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Around him the exhibitors hall at the Dallas Hilton offers their own straw poll.

Patriot Mobile's booth hawks its phone plans beside a cardboard figure of Trump dressed like Rambo. 

Stalls sell 'Don't blame I voted for Trump' T-Shirts.

And the story of the Russia investigation is on sale in the form of a children's fairytale book.

Trejo's stall is one of the few that features DeSantis in a poster with the quote: 'America needs a new generation of leaders.' On the other side is Trump: 'You'll never take back our country with weakness.

Although Trump is front and center, DeSantis has made a strong showing in recent months, and has used his position in Florida to generate national headlines.

His opposition to vaccine mandates made him a conservative figurehead during the pandemic. And he has spent the past year aligning himself with parents as he battles what he describes as 'woke indoctrination in our schools.'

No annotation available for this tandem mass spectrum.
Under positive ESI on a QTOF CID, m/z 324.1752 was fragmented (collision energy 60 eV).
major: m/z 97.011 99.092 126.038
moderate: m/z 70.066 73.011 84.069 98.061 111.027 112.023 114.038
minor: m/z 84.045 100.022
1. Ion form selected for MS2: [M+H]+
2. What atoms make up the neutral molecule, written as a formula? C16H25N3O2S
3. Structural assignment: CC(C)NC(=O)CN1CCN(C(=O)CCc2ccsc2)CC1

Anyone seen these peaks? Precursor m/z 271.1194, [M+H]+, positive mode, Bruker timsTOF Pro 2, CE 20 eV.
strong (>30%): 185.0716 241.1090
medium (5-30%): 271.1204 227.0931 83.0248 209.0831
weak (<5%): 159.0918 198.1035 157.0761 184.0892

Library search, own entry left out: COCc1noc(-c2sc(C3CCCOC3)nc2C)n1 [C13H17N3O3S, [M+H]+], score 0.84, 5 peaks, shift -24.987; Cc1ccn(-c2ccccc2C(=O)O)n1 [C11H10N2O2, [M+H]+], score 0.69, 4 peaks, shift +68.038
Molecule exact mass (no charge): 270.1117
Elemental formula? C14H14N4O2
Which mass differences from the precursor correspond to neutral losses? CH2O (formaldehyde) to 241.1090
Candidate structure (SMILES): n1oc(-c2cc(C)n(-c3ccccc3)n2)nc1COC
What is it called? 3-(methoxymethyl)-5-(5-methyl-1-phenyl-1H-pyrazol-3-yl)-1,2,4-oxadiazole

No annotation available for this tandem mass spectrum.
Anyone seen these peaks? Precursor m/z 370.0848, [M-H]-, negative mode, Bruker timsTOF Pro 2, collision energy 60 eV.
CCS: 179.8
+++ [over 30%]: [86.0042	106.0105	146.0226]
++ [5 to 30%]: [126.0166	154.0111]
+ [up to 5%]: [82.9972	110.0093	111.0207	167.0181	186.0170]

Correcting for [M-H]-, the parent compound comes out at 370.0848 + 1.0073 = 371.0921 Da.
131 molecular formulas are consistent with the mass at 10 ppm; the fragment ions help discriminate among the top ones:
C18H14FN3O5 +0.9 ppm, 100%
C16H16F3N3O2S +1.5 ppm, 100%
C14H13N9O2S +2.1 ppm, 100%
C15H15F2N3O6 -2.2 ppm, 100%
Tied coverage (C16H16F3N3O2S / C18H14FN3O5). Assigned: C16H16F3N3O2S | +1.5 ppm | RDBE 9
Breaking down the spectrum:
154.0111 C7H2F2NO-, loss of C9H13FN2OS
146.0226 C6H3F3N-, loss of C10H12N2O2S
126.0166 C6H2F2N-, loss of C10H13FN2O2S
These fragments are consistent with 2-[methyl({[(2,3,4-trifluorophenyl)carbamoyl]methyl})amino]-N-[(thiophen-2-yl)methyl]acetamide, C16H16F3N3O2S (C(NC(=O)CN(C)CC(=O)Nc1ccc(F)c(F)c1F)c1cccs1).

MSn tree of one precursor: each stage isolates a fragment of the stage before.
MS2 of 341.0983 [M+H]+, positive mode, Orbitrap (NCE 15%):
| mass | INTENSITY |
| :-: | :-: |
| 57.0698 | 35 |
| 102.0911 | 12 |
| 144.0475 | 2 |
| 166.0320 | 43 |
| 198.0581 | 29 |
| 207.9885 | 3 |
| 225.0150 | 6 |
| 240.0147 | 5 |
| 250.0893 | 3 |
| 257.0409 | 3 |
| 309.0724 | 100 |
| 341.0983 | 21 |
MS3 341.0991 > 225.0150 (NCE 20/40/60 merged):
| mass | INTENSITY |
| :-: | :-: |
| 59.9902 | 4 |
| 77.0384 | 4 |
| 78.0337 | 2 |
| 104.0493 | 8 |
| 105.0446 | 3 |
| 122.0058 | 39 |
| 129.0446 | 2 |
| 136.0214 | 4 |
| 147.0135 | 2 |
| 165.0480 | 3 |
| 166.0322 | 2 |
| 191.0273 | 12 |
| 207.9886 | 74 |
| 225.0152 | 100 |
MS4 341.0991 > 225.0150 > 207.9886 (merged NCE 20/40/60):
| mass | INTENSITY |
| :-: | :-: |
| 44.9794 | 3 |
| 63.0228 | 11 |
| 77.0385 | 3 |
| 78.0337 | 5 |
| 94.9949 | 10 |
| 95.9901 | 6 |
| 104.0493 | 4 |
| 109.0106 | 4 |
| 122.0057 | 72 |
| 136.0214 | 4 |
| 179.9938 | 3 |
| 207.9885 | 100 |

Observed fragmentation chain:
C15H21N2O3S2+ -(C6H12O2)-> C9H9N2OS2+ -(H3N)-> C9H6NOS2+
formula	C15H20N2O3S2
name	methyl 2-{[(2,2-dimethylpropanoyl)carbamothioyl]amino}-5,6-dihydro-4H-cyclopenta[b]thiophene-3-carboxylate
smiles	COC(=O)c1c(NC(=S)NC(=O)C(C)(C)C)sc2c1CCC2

It is no surprise that CPAC attendees are Trump loyalists keen for him to run again in 2024

Trump cutouts are used to sell conservative cellphone plans at CPAC Texas in Dallas

His Parental Rights in Education Act, nicknamed 'Don't Say Gay' by critics, outlaws any instruction involving sexual orientation or gender identity in the earliest grades.

And on Thursday he made national headlines again when he suspended the elected state prosecutor of Tampa for refusing to enforce the state's new 15-week abortion ban. 

With that sort of profile he now runs a consistent second to Trump among Republicans asked to pick their favoured nominee for 2024. And last month, he overtook the former president in a Florida poll for the first time.

The result has been a slew of stories that Trump and DeSantis are fighting for control of the party. 

That has got some Trump allies rattled.